Seizures of deadly synthetic opioids such as fentanyl and carfentanil have soared in Minnesota, forcing law enforcement agencies to adopt new procedures for collecting evidence, making drug arrests and testing samples at forensic labs. Some scientists can’t handle samples without an agent nearby to administer an antidote if necessary.
Seizures of deadly synthetic opioids such as fentanyl and carfentanil have soared in Minnesota, forcing law enforcement agencies to adopt new procedures for collecting evidence, making drug arrests and testing samples at forensic labs, the Minneapolis Star Tribune reports. The synthetics are so powerful that, in some cases, scientists at the state Bureau of Criminal Apprehension (BCA) have been told not to handle samples without an agent nearby to administer naloxone, an antidote, in case of accidental contact. Prosecutors are starting to pursue the first federal case in Minnesota involving distribution of carfentanil, a substance that killed at least a dozen people in the Twin Cities area this year. That investigation has confirmed that several deaths did not result from one “bad batch” of opiates and that carfentanil, 100 times stronger than fentanyl, was still in circulation months after the last of 12 confirmed area deaths.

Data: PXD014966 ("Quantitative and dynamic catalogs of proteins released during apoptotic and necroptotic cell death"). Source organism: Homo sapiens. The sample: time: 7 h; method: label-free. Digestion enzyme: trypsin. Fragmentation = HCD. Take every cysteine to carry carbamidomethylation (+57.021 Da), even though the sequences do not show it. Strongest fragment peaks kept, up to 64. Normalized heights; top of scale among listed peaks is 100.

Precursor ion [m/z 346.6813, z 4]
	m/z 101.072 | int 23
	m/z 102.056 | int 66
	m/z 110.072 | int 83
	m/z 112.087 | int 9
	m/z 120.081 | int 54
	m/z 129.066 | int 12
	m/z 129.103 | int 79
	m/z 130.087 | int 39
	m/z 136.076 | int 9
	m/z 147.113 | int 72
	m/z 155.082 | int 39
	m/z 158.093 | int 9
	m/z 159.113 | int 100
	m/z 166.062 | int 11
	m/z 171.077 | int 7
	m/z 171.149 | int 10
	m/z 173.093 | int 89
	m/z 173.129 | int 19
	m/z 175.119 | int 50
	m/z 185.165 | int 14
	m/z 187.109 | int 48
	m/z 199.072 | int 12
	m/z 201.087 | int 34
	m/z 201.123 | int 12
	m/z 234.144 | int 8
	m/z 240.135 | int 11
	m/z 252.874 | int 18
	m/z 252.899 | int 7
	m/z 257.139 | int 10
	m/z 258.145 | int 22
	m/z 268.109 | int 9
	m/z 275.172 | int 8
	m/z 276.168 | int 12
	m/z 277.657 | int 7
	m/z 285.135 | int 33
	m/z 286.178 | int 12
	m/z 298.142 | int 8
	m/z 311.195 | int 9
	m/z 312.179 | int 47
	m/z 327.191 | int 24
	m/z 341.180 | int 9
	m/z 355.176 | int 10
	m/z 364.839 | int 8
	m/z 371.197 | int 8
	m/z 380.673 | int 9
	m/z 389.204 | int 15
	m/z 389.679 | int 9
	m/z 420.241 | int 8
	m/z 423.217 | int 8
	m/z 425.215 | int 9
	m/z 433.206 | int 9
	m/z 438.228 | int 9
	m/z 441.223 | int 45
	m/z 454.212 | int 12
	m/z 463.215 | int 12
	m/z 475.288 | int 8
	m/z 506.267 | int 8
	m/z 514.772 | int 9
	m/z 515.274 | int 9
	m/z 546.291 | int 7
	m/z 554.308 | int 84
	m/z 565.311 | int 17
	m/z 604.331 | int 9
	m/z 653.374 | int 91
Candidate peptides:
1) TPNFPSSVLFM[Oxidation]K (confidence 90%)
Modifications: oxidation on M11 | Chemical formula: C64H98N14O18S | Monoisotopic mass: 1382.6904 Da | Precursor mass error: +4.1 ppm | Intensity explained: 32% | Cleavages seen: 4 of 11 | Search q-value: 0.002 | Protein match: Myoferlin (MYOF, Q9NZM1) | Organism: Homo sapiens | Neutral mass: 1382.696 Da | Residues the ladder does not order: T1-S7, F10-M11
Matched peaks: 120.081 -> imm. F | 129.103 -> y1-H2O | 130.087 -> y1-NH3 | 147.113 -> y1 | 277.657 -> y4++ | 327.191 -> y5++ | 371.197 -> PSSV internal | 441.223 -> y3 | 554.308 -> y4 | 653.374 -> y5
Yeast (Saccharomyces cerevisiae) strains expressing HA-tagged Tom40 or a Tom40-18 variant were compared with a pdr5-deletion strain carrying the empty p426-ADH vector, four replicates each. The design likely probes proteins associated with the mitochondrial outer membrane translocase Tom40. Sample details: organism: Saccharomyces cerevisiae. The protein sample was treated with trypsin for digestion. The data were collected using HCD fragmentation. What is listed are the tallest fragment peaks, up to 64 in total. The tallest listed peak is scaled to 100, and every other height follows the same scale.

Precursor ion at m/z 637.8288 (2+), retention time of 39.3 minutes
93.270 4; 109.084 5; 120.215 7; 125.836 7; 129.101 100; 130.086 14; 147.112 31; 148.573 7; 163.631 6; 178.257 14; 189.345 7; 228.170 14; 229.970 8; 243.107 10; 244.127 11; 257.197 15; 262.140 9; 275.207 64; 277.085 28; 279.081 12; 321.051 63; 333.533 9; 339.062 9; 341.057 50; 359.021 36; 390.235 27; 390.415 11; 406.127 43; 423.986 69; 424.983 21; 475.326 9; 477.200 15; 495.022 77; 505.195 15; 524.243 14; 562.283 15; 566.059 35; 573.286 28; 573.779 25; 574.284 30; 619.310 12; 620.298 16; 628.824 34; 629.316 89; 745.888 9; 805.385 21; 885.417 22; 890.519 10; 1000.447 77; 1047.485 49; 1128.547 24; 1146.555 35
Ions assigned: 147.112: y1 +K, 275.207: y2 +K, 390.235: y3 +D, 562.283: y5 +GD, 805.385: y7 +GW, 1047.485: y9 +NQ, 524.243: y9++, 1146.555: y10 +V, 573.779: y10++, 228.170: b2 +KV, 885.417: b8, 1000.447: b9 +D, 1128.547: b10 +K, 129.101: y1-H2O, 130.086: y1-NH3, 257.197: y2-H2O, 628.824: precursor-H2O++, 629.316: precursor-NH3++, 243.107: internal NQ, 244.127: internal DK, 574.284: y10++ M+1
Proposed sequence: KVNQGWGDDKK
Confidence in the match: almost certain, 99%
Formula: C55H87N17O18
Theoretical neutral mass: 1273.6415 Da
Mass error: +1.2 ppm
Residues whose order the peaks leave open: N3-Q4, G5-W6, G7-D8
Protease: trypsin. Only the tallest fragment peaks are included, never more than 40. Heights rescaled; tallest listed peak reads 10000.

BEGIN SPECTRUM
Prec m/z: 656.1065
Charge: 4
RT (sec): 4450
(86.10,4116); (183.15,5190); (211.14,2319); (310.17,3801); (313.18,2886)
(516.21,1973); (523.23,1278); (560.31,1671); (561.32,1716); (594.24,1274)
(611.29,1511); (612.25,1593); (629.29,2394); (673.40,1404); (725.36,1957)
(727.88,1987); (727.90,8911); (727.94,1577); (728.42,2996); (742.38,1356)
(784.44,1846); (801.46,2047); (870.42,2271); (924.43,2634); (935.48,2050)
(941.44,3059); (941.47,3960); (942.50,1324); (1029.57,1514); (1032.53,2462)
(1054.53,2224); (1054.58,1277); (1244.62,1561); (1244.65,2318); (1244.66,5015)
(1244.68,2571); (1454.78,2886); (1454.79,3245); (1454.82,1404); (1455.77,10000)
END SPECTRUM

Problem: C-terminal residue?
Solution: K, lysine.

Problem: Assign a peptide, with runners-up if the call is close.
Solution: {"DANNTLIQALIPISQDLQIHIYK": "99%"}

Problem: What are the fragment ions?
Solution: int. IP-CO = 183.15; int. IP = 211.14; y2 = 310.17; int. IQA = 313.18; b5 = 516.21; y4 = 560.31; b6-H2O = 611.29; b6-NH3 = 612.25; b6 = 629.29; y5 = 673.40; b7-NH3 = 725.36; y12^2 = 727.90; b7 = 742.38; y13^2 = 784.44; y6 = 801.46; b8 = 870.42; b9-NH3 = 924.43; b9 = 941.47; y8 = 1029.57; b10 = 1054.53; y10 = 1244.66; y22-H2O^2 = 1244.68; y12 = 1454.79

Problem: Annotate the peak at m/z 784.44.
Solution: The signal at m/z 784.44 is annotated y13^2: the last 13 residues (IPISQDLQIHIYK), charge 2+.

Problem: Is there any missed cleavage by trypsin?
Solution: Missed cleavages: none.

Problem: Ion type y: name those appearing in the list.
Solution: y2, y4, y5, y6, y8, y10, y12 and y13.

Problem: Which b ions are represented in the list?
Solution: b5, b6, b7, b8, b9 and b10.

The drugs are so pervasive that authorities have noted, with some surprise, examples of other drugs like methamphetamine and cocaine being tainted with synthetic opioids. “It’s gotten to the point where we just feel like we’ve been hit with a tidal wave of cases,” said Chief Hennepin County Medical Examiner Andrew Baker, whose lab sounded the alarm about the emergence of carfentanil in the spate of area deaths this spring. By midyear, BCA investigations involving fentanyl samples had blown past last year’s total, said Superintendent Drew Evans. Cases involving carfentanil also hit a record 25 by June, up from just four last year. This new reality has prompted dramatic efforts by agencies to protect first responders from substances that can kill even in trace amounts. Some state and local law enforcement agencies have decided to stop testing suspected drug samples at crime scenes, opting to send evidence straight to the BCA.